The police investigation is still ongoing, and so far Austrian cyclists Stefan Denifl and Georg Preidler have confessed to blood doping using Schmidt. The police have uncovered 40-60 blood bags from athletes from a diverse range of sports and more names are sure to be revealed as the investigation progresses.

Along with this news Trek-Segafredo climber Jarlinson Pantano was found last month to have failed an out-of competition test in late February for EPO. He was a previous winner of a stage at the Tour de France in 2016. The important thing with all of these cases is that none of these riders with respect is a superstar within the sport. These are not contenders for the major races and yet they have been busted for doping.

Whilst this is not an indictment that the top-level riders are doping, it does raise the question as to the sincerity of the results we see in recent years if riders who are not achieving massive results are doping would they not be better contenders than they have been if everybody else is not doping. This is a simplistic mindset not backed up by facts but this is how ordinary fans of cycling might think.

105901577_untitledcollage

Georg Preidler on the left and Stefan Denifl on the right were the two cyclists currently implicated in Operation Aderlass. Both admitted to blood doping and are currently suspended by the UCI. Photo: BBC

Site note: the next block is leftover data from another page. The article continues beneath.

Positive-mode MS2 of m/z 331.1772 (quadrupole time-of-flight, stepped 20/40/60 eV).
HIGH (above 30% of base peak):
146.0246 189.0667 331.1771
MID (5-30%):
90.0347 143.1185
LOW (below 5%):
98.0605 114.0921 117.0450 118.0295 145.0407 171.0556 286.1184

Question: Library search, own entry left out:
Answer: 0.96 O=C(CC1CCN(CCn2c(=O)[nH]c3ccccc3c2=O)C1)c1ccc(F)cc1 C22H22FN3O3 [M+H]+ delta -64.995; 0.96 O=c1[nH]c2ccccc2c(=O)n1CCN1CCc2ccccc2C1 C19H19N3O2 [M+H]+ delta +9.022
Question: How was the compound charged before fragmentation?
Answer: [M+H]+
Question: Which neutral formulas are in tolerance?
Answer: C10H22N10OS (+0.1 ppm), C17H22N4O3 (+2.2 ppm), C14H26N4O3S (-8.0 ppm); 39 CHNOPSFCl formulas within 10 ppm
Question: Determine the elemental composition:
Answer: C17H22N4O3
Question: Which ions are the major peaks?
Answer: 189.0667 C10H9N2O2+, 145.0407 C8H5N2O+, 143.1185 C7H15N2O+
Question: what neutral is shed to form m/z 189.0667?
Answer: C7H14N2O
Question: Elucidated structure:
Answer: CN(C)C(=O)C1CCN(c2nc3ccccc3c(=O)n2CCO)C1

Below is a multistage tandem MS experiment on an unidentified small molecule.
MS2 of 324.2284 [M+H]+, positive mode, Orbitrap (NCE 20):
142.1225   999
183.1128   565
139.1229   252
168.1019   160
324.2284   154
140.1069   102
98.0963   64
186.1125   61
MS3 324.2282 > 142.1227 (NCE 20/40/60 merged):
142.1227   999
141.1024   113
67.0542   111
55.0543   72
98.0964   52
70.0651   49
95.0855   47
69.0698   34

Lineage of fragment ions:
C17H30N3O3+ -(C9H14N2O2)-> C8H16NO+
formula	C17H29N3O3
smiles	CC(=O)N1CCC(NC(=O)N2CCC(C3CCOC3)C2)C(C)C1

It’s likely that these riders were doping merely to compete or to give themselves a better chance at success to earn a lucrative new contract in the future. Only they can explain their actions if they ever will.

The sport of cycling is making massive progress in it’s fight against doping, with all sides making proactive steps after years of burying their heads in the sand about the problem. All of these steps are helping make the future of the sport much healthier, however it is also very difficult to quickly change a doping culture that has existed in the sport dating back over 110 years to it’s origins. This will take time and a sustained effort from all involved to change this culture and ensure the public can have faith that the results they are seeing are credible.